Fidel Castro's Illness Provides Opportunity to Reconsider "Failed" Foreign Policy, Writes Prof. Brett O'Bannon
August 18, 2006
August 18, 2006, Greencastle, Ind. - "Our policy is perverse; it is costly, contrary to our stated values and inconsistent with other relevant foreign policies," writes Brett O'Bannon, assistant professor of political science at DePauw University, of America's relationship with Cuba. "Fundamentally, the problem is this: if our interest is to democratize Cuba, why do we seemingly do everything we know will prevent the conditions associated with democracy from emerging?"
In an op-ed at College News.org, O'Bannon states, "The recent news that an ailing Fidel Castro ceded power to his brother affords us an opportunity to consider what is, by any standard, a failed U.S. foreign policy with Cuba. For nearly 50 years, the U.S. has been single-minded in its determination to remove Castro from power. Nine American presidents have sought his ouster. Their collective failure is, perhaps, a testament to the limits of the ability of the U.S. to translate its military and economic power into influence. After all, a bit of intestinal bleeding accomplished what embargoes, a poisoned cigar planted by the CIA, and even an outright military invasion could not."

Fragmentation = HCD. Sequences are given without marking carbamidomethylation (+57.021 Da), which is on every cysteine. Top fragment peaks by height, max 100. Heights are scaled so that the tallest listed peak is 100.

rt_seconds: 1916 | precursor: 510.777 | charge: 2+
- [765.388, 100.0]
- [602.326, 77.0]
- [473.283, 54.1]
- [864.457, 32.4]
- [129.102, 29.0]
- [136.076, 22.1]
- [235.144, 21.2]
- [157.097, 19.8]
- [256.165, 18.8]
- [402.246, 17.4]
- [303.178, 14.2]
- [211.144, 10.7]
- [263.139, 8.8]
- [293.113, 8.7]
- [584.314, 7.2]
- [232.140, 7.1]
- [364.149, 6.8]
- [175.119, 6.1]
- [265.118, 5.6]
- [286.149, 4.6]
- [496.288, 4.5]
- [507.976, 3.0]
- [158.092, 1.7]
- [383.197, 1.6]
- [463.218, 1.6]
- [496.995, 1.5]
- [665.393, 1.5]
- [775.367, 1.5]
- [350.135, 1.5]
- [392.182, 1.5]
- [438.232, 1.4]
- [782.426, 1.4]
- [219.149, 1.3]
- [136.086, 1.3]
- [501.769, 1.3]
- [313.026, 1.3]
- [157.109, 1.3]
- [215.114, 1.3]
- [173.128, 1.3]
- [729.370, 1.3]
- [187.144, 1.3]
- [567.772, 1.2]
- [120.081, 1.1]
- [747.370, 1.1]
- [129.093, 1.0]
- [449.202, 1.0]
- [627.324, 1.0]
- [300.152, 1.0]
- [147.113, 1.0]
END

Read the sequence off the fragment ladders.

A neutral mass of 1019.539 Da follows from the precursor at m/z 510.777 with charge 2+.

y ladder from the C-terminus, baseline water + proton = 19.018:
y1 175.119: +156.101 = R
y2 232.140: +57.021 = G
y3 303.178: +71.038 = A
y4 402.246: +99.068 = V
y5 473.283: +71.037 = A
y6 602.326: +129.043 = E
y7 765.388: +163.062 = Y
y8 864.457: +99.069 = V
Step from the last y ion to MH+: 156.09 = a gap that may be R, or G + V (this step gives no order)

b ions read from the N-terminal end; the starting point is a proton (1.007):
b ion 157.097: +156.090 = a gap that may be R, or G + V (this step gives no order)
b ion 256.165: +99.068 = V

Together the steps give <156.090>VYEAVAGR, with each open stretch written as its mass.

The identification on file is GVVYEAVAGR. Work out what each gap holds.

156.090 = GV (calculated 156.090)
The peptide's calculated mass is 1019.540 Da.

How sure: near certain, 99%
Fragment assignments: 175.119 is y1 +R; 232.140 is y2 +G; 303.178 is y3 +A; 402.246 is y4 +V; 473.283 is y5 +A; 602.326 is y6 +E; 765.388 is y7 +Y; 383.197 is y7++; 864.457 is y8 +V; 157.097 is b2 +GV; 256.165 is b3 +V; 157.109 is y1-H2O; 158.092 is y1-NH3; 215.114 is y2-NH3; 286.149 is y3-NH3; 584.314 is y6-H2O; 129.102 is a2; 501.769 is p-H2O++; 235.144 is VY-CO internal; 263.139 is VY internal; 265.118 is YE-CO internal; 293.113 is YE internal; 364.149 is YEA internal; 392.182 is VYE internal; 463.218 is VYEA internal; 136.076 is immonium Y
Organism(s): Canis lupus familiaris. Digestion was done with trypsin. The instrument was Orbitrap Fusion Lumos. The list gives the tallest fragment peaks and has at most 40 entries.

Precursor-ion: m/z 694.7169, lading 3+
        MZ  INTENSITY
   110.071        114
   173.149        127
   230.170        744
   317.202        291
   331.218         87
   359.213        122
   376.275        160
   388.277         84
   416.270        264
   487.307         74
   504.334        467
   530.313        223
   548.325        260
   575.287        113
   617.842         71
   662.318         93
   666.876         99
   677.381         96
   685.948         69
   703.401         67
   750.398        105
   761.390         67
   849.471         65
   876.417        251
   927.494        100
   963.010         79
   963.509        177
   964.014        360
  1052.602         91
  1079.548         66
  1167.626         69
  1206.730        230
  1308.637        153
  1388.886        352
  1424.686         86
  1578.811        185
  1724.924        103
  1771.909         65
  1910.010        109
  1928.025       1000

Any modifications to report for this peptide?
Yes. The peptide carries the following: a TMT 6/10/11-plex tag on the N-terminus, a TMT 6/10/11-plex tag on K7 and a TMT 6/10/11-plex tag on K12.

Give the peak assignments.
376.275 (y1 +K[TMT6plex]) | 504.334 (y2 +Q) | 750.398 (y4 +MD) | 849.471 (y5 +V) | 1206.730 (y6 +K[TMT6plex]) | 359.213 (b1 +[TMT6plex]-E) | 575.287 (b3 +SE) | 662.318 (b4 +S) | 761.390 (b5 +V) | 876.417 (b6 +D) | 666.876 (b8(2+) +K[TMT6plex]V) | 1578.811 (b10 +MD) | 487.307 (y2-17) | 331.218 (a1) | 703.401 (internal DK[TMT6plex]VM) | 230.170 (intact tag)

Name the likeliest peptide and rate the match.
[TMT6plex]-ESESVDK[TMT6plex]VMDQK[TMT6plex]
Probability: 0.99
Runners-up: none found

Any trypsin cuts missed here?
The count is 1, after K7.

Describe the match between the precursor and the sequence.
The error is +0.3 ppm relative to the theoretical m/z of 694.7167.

Dr. O'Bannon asserts, "it is almost axiomatic that democracy requires a thriving middle class. That is why our China policy, regardless of who’s been in the White House, has essentially sought change from within the communist country. Trade with China is said to spur the kind of economic development that produces a democracy-minded, rights-demanding middle class. Our Cuba policy reflects the obstinate belief that we can smother it into democracy."
The professor continues, "The reality is that we bully Cuba at great expense to its people and ourselves. We not only lose the admittedly marginal benefits of trade with the tiny island nation, but also more importantly, we lose face with the world. Our human rights and fair play rhetoric can only look hollow in light of our continued mistreatment of the Cuban people."
O'Bannon calls Castro’s illness "an opportunity we should seize ... We ought to turn our attention to preventing post-Castro Cuba from collapsing into chaos, circumstances from which those who pine for the dictatorial days of Batista would profit greatly. This requires the political will in Congress to confront the powerful -- but increasingly divided -- exile community."
In conclusion, O'Bannon declares, "Bringing our Cuba policy in line with mainstream thinking about how to support positive socio-political change in a communist country would begin to improve the lot of the Cuban people, and it would also earn the U.S. some goodwill around the world, of which we’ve been in very short supply in recent years."Back